The Enso Type Hierarchy

Enso is a statically typed language based upon a theory of set-based typing, what we call typesets. This is a novel approach, and it is key to our intent for Enso to feel like a dynamic language while still bringing enhanced safety.

Typeset Theory

  • All types are denoted by a set of constructors, which represent the atomic values of that type. We call these ‘atoms’. For example, the typeset Nat is made up of the atoms 1, 2, 3, ... and so on.
  • Constructors are grouped into typesets.
  • These typesets are arranged into a modular lattice:
    • The type Any is the typeset of all typesets.
    • The type Void is the empty typeset.
    • All atoms are typesets, but not all typesets are atoms.
    • This lattice is ordered using the <: subsumption judgement. For more information please see typeset subsumption.

All in all, this means that a value in Enso can have myriad different types attributed to it, even though these may vary greatly in the level of specificity.

7 : 7 : Natural : Integer : Number : Any : Any : ...

A brief note on naming (for more, please see the naming syntax):

  • Naming in Enso is case-insensitive.
  • In contexts where it is ambiguous as to whether the user would be referring to a fresh name or a name already in scope, capitalisation is used to determine which is meant.
  • An uncapitalised identifier is assumed to be fresh, while a capitalised identifier is assumed to be in scope.


Atoms are the fundamental building blocks of types in Enso, so named because they are small units of ‘type’, but nonetheless may be separated further. In Enso’s type hierarchy, atoms are the typesets that are unified nominally, meaning that every atom has a discrete identity.

  • Atoms can be thought of as the ‘values’ of Enso’s type system. Formally an atom is a product type with named fields, where the fields are polymorphic.
  • Atoms have unique identity. This means that while a typeset may subsume an atom, an atom can never be subsumed by another atom, even if it has the same number of fields with the same names.
  • An atom, thus, can only unify with a site expecting that atom, or some anonymous typeset.

The following are all examples of atoms with a usage example:

type Nothing
type Just value
atom Vec3 x y z
atom Vec2 x y

v = V3 1 2 3 : V3 1 2 3 : V3 Int Int Int : V3 Any Any Any : Any


Typesets in Enso are an entity unique to Enso’s type system. They are a fundamental recognition of types as ‘sets of values’ in Enso, and while they share some similarities with records they are a far more general notion.

  • A typeset is an entity that contains one or more labels.
  • Each label has a type, which may be explicitly ascribed to it.
  • Each label may have a value provided for it.

The other key notion of typesets is that typesets are matched structurally, subject to the rules for nominal typing of atoms discussed above.

  • Typeset members are themselves typesets.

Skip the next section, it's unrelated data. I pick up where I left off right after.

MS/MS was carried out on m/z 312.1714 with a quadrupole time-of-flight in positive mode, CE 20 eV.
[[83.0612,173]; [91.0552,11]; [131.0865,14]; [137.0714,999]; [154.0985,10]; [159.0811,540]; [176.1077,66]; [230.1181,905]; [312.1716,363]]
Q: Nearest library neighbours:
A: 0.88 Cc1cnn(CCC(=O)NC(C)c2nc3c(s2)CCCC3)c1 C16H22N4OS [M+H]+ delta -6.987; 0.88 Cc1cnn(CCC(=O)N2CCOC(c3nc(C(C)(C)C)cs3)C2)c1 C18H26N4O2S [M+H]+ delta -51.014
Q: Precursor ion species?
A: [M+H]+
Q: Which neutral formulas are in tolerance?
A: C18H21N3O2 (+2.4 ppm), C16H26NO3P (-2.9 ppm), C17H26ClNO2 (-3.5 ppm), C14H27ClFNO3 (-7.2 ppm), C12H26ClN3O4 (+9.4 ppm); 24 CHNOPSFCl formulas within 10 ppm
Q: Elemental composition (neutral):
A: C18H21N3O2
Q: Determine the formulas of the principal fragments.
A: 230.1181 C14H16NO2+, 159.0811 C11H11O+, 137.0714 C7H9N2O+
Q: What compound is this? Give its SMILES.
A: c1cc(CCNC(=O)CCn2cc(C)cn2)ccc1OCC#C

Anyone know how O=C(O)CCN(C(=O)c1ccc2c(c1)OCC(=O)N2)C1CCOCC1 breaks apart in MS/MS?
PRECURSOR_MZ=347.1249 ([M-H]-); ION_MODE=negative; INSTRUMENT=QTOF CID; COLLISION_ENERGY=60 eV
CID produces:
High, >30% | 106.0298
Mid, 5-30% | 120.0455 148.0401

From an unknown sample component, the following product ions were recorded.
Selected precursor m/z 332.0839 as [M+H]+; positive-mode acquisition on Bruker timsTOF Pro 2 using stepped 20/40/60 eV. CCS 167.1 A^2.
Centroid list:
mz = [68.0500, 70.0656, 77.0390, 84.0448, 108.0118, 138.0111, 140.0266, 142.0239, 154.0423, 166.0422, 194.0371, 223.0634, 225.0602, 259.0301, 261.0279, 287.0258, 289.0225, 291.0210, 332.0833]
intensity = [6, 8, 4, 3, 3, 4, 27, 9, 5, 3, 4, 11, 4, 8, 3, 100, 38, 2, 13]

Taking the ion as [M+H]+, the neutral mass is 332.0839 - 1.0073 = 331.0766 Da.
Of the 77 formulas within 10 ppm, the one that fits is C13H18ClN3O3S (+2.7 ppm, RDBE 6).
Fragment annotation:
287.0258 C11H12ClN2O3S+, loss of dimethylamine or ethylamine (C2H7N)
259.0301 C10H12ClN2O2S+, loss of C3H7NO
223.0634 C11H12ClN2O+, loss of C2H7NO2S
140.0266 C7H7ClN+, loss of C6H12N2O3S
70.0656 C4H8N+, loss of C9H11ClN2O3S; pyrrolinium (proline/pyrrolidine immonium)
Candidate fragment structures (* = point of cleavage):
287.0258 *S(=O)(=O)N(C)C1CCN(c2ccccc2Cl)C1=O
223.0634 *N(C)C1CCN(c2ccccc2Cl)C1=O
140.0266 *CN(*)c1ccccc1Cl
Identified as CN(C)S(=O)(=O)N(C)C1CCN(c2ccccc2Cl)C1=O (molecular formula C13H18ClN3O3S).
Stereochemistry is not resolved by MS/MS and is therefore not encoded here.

• A typeset member must have a label, but may also have a type and a value (label : Type := value)
  • An unspecified type is considered to be a free type variable.
  • The label and the type become part of the typing judgement where present, and will be used for unification and subsumption.

Typesets themselves can be declared in two ways:

  1. Anonymous: An anonymous typeset can be declared using the curly-braces syntax {}. Such a definition must contain zero or more typeset fields (see above). Please note that {} is necessary as it needs to delimit a pattern context.
  2. Atoms: An atom definition declares a typeset with a discrete identity, using atom definition syntax. Atom fields must only be names.
  3. Concatenation: Combining two typeset values using ;.

Typesets can be combined using the typeset operators defined below.

In addition, we provide syntactic sugar for defining typesets as described in the syntax document. This syntax has a special desugaring that obeys the following rules:

type Maybe a
    type Just (value : a)

    isJust = case this of
        Nothing -> False
        Just _ -> True

    nothing = not isJust


atom Just value
maybe a =
  { (Nothing | Just a), isJust: IsJust = isJust, nothing : Nothing = nothing }

Nothing.isJust : Maybe a -> Bool
Nothing.isJust this = case this of
  Nothing -> False
  Just _ -> True

Just.isJust : Maybe a -> Bool
Just.isJust this = case this of
  Nothing -> False
  Just _ -> True

Nothing.nothing : Maybe a -> Bool
Nothing.nothing = not isJust

Just.nothing : Maybe a -> Bool
Just.nothing = not isJust

The actionables for this section are as follows:

  • Simplify this definition if we decide not to support multiple dispatch.
  • Determine how duplicate labels should work, and if it should work.
  • Note that because things desugar to functions we can place arbitrary constraints on initialisation (partial type constructors style).

Typeset Operators